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The Parakeeting of London: An Adventure in Gonzo Ornithology

3.52  ·  Rating details ·  33 ratings  ·  9 reviews
The skies of London have been taken over by bright green parakeets.
Where did they come from? Why are they here?

In The Parakeeting of London, writer Nick Hunt and photographer Tim Mitchell – self-declared gonzo ornithologists – track the progress of the parakeets from park to cemetery to riverbank, meeting Londoners from all walks of life who share their thoughts, opinions
Paperback, 112 pages
Published March 22nd 2019 by Paradise Road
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(3.5) Rose-ringed parakeets were first recorded in London in the 1890s, but only in the last couple of decades have they started to seem ubiquitous. I remember seeing them clustered in treetops and flying overhead in various Surrey, Kent and Berkshire suburbs we’ve lived in. They’re even more noticeable in London’s parks and cemeteries. “When did they become as established as beards and artisan coffee?” Nick Hunt wonders about his home in Hackney. He and photographer Tim Mitchell set out to canv ...more
Apr 12, 2020 rated it liked it
If you live in or have visited London, you’ve probably seen or heard its parakeets. Originally from the Himalayan foothills of south Asia or the steaming equatorial jungles of central Africa, rose-ringed parakeets, Psittacula krameri, also known as ring-necked parakeets, are now resident in the greater London area, roosting in huge flocks that have spilled over into much of southeastern England, where they are now widely established.

How these lime-green parrots managed to get to London has, of c
Jul 01, 2019 rated it liked it
I live in parakeet central, and run in Richmond Park from time to time, so I jumped at this when I saw it in an indy bookshop in Kew and it's OK, but feels a bit thrown-together, like it would have been better if a bit more effort had gone into it. The most interesting thing was the parallel between people's attitude to invasive species and towards immigrant humans, but it doesn't really get off the ground. There's also a hint at a secret network but it's just a tantalising glimpse with no real ...more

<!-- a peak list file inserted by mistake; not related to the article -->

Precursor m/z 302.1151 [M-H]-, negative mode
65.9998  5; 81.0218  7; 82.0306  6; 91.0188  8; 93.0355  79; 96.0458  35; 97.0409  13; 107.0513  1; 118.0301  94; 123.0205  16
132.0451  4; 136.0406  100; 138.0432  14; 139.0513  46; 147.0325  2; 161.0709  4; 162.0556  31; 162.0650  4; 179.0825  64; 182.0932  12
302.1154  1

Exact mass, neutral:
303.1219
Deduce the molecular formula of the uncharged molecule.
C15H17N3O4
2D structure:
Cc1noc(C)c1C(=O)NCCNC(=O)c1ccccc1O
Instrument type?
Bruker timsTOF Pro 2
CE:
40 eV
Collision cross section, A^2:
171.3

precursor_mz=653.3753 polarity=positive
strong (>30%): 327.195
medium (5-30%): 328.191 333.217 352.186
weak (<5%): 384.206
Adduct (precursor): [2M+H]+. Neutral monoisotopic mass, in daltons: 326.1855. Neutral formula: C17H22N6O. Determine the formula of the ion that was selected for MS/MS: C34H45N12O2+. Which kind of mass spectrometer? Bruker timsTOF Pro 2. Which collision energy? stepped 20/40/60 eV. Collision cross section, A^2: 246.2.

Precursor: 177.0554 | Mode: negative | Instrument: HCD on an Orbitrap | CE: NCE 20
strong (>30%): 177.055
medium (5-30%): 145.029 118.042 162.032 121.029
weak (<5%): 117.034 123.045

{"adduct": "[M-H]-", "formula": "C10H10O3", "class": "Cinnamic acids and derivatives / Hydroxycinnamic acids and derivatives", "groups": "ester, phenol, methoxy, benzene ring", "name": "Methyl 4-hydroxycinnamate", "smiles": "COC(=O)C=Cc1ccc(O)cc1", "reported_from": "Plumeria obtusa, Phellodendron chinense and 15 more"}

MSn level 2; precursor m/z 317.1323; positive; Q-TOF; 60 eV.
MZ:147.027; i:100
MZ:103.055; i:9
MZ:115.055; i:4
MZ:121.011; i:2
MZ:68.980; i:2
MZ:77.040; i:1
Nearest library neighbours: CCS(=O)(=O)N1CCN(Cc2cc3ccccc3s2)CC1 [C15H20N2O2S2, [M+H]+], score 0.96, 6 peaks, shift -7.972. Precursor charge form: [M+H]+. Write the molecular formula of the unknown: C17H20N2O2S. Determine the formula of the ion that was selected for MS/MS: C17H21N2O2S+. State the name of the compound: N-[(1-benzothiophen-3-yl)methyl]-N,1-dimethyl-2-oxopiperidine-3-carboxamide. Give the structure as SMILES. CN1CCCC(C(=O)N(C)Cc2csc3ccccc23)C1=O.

Joanne  Clarke Gunter
Until reading this book, I was unaware of all the rose-ringed parakeets in London and surrounding areas (thousands), but this book is hardly more than a magazine article and the authors do not shed any light on how the parakeets got there since they are indigenous to Asia and Africa. It may be that no one really knows, although anecdotes abound. The pictures aren't very good either. Just an okay read for me. ...more
Bloss ♡
Dec 20, 2020 rated it it was ok
Shelves: read-in-2020

This was a bit scattered, disorganized, and unscientific for me. Some of the interviews were embarrassing - so many people confidently incorrect. I feel like if they’d left the interviews out, this would have made a really great essay or Time Out feature.

I do love the Keets though so it was worth spending 40 minutes perusing this.
Jun 19, 2019 rated it it was amazing
A joyous celebration of how residents and visitors to London view the green ring-necked parakeets, who although not native to their environment, have managed to successfully colonize the habitat. Although the book has limited information on the natural history of the birds, it is filled with legends and lore about how the birds arrived on England’s shores and managed to make it their home.
Lindsay Levkoff
Aug 18, 2020 rated it it was amazing
What a quirky, fun book about a bizarre London phenomenon. Thank you!!!
Jun 22, 2019 rated it it was amazing
Extremely pleasant read. A real page turner.
Dec 04, 2020 rated it it was ok
Slight, scattered, and not especially thought-through. Would’ve made a charming enough magazine essay.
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Nick Hunt has walked and written across much of Europe. His first book 'Walking the Woods and the Water' (Nicholas Brealey, 2014) was a finalist for the Stanford Dolman Travel Book of the Year. He also works as a contributor and editor for the Dark Mountain Project. ...more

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